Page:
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My questions:

  1. Is function pointer equality guaranteed by the C standard?
  2. If the answer of (1) is yes. Is that the case regardless of the pointer being obtained in different final compilation units (e.g. main executable and a shared library)?
  3. How does the dynamic loader deal with that? (I can think about a few reasons for which this might be tricky, all related to PIC code (e.g. GOT tables in elf and whatever equivalent COFF uses for that)). Regardless of (1) and (2) the linux loader seems to guarantee this.

Here is an example. The questions above boil down to whether C guarantees what main.c prints: "Function equality: 1" or "Function equality: 0" and, in the first case, how does the dynamic loader make that happen.


extern void * getc_main;
extern void * getc_shared;
void assign_getc_shared(); 


#include <stdio.h>
#include "common.h"

int main()
  getc_main = (void*) getc;
  printf("Function equality: %d\n", getc_main == getc_shared);
  return 0;


#include <stdio.h>
#include "common.h"

void assign_getc_shared()
   getc_shared = (void*) getc;

In Unix this would be compiled with the following commands:

cc -shared -fPIC -o libshared.so shared.c
cc -o main main.c -L. -lshared

And executed with:

share|improve this question
That's a rather long way to ask "is it guaranteed that standard library functions only get included once in the executable" – Mr Lister Feb 20 '13 at 16:58
And I think the answer to Mr Lister's question is "No, it is not guaranteed". Functions may be inlined, for example - and if you take the address of an inline function, it will be included as a "real" function in the code, which means that there will potentially be multiple functions for the same source function. – Mats Petersson Feb 20 '13 at 17:04
@MrLister If I was interested to know only that, then I would had only asked that. The reason for asking extra questions is because I am interested in knowing the details on how the dynamic loader deals with this problem. From your comment I guess you are not, and that's fine. – fons Feb 20 '13 at 17:52
up vote 10 down vote accepted

C 2011 (N1570 Committee Draft) 6.5.9 6: “Two pointers compare equal if and only if … both are pointers to the same … function …. So, yes, two pointers to the same function compare equal.

When the address of a function is taken in two different object modules, the compiler puts a placeholder in the object code. That placeholder is filled in when the object modules are linked into an executable or linked with a dynamic library at run-time.

For dynamic libraries, either the dynamic loader fills in all placeholders in the executable as necessary or the address of each function is actually the location of some stub code that jumps to the actual function, and a placeholder in or used by that stub code is filled in by the dynamic loader.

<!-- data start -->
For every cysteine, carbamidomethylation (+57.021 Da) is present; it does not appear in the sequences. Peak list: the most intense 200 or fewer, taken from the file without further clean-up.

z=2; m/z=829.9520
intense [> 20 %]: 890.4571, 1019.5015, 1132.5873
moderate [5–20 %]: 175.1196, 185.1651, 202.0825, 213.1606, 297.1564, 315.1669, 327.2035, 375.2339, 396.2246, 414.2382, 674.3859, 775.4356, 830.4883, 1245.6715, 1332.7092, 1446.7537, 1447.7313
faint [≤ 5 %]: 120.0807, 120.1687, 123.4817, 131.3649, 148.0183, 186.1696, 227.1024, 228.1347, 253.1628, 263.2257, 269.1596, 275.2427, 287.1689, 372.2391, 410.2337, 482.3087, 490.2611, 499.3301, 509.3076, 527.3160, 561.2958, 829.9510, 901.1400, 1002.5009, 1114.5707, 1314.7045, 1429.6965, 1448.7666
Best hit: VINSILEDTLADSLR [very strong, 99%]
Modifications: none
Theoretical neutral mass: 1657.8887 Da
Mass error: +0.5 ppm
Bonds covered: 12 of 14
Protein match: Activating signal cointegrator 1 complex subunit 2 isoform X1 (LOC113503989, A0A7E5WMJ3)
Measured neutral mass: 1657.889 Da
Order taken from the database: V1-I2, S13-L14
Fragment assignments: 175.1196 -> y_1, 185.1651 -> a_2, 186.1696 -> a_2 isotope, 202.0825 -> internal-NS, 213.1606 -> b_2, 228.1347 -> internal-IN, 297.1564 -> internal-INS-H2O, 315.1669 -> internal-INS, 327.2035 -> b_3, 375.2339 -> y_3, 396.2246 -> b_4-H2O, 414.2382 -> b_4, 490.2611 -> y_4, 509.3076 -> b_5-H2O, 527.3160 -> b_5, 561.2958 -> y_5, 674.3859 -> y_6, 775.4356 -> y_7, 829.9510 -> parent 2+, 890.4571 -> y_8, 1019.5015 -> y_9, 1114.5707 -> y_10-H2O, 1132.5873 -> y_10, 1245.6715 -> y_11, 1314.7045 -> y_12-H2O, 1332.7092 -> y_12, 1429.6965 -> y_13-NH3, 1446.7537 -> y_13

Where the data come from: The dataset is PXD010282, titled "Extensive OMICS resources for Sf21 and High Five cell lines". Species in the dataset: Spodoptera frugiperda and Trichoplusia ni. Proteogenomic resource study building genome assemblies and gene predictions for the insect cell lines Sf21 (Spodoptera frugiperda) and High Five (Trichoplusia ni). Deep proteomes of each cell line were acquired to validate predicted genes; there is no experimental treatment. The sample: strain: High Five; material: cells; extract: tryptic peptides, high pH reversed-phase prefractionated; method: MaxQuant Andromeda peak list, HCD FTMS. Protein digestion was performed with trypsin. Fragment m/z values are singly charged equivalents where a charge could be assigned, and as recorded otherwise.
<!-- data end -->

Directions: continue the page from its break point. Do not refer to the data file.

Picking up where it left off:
Additionally, note that an executable can contain more than one instance of a function. The compiler might insert the function inline in several places or might, for reasons of its own, include a specialization of the function as well as a general version. However, when the address of the function is taken, the compiler must provide the address of a single general version. (Or the compiler must ensure the program behaves as if that were done. E.g., if the compiler can detect that the program does not compare pointers, then it might, in theory, be able to use a different address for some instances of the address of the function.)

share|improve this answer
This means then that it is impossible to implement a C 2011 conformant C compiler on 80x86 real mode. As any point in memory can be accessed via 4096 different (far/huge) pointers. – Patrick Schlüter Feb 20 '13 at 17:10
@tristopia: I do not see how your conclusion follows. The fact that each address has 4096 potential representations does not prevent the compiler from ensuring that different representations of the same address compare equal. The compiler is not required to implement a == b with a single instruction; it is free to perform arithmetic to convert each of a and b from whatever format they are in to a complete unique address and then to compare the resulting complete addresses. – Eric Postpischil Feb 20 '13 at 17:12
Additionally, the compiler has control over the taking of addresses, so it may ensure that a particular representation of a function address is used and that others are not. – Eric Postpischil Feb 20 '13 at 17:14
Yes, indeed. It may implement what we did by hand at that time with the FP_SEG, FP_OFF macros. – Patrick Schlüter Feb 20 '13 at 17:26
@EricPostpischil Regarding the relocations (placeholders as refer to them in your answer) I can see a problem with what value to fill in for every compilation unit when using PIC, at least in ELF (that's why I asked about the dynamic loader). That is because each compilation unit has its own PLT slots and GOT table. Which means, the dynamic loader, in order to ensure pointer equality, should make sure to fill-in the same value in the GOT tables of all the processes. But what value to put? And how to ensure that calling the PLT slot of another compilation unit doesn't cause problems? – fons Feb 20 '13 at 17:41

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